Again, I know it’s hard. Just a few weeks before my grandma died she was telling me a story about how my aunt really liked this black man but couldn’t date him because, you know, he’s black. All I said was, “Why?” And she said, “I guess you’re right. It doesn’t even matter.”

What would’ve happened if I said nothing? If I just let it slide?

1. She would’ve thought I agreed

2. She would’ve thought that’s the way things are.

Guess what? It’s okay to delete your racist relatives from social media. It’s okay to call them out. In fact, it’s your job as an ally, as a human being on this planet, as a responsible citizen of the United States of America, to do so.

Maybe you’re afraid of the repercussions. Sure. Maybe you’ll get in a huge fight. Maybe they’ll never speak to you again. But. Also. Maybe, just maybe, they’ll think long and hard about their actions. Maybe they’ll ask questions. Maybe, like you and I have had to do, they’ll admit all they’ve been taught and then work to change themselves.

And dig this: maybe there are a few more people in your family who think like you. Maybe they, too, are chickenshit to say anything for fear of losing a family member or having a hard conversation. Maybe a majority of your family feels just like you but no one says anything because of the strong personality of you know who. WHAT IF YOU ALL JUST FUCKING SAID SOMETHING INSTEAD OF JUST SITTING THERE ‘POLITELY’ ?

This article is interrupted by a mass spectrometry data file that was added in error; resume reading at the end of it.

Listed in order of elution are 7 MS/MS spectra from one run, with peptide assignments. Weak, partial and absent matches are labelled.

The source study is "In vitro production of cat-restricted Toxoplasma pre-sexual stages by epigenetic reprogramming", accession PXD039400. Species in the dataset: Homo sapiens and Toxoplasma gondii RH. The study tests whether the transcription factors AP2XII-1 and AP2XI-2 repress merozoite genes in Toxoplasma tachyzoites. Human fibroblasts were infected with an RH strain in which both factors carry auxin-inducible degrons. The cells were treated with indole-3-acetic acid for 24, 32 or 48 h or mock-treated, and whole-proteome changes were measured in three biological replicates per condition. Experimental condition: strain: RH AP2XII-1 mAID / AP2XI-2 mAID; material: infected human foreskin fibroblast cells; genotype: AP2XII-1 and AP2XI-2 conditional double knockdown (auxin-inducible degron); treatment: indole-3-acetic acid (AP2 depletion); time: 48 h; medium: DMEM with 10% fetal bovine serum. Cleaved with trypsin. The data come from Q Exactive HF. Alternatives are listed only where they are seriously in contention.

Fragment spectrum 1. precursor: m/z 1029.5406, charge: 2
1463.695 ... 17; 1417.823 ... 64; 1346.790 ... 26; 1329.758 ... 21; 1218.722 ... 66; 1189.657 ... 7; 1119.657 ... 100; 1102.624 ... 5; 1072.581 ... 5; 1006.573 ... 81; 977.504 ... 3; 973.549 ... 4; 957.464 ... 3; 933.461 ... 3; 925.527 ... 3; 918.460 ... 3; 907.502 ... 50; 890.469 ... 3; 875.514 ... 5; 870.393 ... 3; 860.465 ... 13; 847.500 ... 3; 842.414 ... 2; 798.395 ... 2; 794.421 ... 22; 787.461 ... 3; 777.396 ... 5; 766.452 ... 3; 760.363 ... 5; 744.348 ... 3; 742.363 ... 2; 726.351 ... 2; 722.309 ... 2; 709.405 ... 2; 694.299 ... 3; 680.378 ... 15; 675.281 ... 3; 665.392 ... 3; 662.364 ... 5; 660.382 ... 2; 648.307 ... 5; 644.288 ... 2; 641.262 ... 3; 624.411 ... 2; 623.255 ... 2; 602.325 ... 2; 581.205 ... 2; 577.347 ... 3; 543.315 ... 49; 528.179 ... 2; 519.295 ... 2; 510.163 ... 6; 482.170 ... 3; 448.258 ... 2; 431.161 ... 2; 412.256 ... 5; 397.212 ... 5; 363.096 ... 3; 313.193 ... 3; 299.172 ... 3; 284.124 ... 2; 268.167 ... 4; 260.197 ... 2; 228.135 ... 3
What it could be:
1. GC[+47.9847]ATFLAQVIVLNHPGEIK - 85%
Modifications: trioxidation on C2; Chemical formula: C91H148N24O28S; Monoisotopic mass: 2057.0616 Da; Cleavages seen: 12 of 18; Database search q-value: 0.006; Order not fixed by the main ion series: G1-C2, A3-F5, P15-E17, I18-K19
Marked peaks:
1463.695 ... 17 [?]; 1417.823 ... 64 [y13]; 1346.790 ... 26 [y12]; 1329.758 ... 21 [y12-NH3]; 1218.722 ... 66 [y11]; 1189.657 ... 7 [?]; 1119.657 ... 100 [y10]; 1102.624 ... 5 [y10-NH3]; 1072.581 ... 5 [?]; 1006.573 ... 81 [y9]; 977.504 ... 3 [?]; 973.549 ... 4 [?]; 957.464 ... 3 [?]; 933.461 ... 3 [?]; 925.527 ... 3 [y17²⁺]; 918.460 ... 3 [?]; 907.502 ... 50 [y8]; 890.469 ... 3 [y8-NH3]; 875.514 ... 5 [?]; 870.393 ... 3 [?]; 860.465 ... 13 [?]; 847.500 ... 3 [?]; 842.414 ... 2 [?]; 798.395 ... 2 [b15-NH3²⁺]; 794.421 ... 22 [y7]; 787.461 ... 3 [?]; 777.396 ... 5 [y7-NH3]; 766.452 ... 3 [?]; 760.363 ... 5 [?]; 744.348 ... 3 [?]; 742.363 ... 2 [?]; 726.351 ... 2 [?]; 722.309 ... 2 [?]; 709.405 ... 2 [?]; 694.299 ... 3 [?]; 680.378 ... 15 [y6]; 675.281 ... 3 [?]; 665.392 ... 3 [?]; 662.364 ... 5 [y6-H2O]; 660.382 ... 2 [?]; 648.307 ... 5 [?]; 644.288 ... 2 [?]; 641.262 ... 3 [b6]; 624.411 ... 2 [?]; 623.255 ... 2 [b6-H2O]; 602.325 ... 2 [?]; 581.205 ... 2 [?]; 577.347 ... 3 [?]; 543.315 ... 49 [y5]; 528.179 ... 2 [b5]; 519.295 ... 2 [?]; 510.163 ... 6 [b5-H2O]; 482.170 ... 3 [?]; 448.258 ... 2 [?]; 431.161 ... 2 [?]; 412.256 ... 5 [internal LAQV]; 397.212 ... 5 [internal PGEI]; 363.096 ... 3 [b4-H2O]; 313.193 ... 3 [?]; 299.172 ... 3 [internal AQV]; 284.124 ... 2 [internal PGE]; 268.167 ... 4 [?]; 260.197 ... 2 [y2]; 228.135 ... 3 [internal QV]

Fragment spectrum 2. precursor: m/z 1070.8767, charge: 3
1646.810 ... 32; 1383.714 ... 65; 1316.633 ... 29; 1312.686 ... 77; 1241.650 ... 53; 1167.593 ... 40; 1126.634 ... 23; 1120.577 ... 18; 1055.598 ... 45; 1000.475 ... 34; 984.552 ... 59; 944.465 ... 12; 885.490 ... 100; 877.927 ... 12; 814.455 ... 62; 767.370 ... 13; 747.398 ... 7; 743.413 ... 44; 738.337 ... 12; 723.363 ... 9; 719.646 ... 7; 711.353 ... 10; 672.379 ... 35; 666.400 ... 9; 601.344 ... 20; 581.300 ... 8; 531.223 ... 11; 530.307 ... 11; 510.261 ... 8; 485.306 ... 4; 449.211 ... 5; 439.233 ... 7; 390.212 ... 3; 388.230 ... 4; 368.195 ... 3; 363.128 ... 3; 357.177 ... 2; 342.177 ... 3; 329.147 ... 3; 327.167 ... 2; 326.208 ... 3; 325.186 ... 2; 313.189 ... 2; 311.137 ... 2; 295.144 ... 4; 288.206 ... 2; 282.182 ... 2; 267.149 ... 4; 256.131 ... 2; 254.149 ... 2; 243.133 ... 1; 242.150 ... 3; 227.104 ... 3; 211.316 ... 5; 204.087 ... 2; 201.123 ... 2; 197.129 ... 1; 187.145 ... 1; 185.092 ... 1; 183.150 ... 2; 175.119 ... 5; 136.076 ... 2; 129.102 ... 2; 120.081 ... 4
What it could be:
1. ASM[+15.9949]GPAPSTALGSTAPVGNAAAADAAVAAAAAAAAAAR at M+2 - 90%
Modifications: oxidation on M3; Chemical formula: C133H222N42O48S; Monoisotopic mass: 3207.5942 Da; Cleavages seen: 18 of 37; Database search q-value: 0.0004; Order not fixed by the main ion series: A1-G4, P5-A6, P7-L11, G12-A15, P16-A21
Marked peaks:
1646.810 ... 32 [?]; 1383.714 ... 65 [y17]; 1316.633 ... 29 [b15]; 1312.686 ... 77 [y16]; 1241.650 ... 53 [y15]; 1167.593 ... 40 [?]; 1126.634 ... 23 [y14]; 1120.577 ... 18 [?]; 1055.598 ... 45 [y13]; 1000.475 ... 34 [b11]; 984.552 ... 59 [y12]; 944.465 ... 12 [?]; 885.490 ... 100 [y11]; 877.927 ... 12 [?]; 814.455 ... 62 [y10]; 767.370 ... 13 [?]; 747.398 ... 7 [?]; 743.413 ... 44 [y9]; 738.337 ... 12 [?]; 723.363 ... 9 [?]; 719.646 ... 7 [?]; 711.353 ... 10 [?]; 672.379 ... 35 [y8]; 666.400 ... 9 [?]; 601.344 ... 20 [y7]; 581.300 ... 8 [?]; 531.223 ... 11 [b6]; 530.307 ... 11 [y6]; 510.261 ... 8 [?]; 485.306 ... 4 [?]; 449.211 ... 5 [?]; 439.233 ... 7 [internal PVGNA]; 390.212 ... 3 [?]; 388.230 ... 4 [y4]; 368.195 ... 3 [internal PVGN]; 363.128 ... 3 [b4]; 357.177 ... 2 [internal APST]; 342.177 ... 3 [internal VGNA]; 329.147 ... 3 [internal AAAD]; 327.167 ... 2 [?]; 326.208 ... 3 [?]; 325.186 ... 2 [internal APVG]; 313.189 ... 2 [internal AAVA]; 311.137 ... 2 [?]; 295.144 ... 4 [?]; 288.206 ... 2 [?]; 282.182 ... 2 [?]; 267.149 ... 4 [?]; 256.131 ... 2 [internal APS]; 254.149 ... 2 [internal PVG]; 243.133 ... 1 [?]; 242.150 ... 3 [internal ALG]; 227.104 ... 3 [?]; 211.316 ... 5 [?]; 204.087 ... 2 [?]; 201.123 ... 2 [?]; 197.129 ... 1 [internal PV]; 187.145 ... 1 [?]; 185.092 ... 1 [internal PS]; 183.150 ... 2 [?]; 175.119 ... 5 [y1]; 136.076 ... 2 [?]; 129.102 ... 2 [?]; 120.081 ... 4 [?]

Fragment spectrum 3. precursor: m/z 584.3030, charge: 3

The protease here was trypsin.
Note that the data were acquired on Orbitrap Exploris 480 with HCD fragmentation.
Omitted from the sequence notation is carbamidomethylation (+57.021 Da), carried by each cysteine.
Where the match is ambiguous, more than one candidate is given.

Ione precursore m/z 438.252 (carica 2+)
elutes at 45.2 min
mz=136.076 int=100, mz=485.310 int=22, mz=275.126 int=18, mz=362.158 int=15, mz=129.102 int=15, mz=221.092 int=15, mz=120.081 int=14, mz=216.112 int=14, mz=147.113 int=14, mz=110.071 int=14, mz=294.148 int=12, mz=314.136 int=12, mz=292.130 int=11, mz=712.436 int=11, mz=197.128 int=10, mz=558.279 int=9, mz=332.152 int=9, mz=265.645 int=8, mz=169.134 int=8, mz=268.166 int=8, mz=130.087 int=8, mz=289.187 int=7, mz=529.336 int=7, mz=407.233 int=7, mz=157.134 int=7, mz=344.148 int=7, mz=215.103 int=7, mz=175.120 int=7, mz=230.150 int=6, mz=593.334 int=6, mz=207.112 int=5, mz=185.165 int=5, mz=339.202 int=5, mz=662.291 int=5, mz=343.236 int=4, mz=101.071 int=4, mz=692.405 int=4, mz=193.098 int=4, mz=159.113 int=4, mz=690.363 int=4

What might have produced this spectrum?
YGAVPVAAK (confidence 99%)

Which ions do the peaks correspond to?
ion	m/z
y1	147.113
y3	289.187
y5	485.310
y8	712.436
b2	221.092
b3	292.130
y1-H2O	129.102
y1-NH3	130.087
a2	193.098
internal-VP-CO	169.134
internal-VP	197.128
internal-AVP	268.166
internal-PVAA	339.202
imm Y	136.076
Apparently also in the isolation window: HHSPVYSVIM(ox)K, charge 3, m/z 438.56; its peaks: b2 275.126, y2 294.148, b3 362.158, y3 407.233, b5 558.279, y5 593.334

Fuck politeness.

Fuck racists.

It is your job to educate yourself about the deep, deep roots of racism in America. It is your job to educate and argue with those family members. Yes, it’s tiring work, but you know what else?

Our black friends, neighbors, teammates, co-workers, relatives, and loved ones are fucking exhausted from doing all the hard work.

Are you tired of explaining to your mom’s best friend on facebook what white privilege means? Too fucking bad. Keep going.

Are you sick of your well-intentioned neighbor saying, “I don’t see color?” Too fucking bad. Keep going.

Do you swear to god your head’s going to explode if you one more person say “aLl lIvES MAtteR”. No one cares. Too fucking bad. Keep going.

And finally, if you’re reading this and you’re feeling even a little bit mad at anything I’ve said, ask yourself this: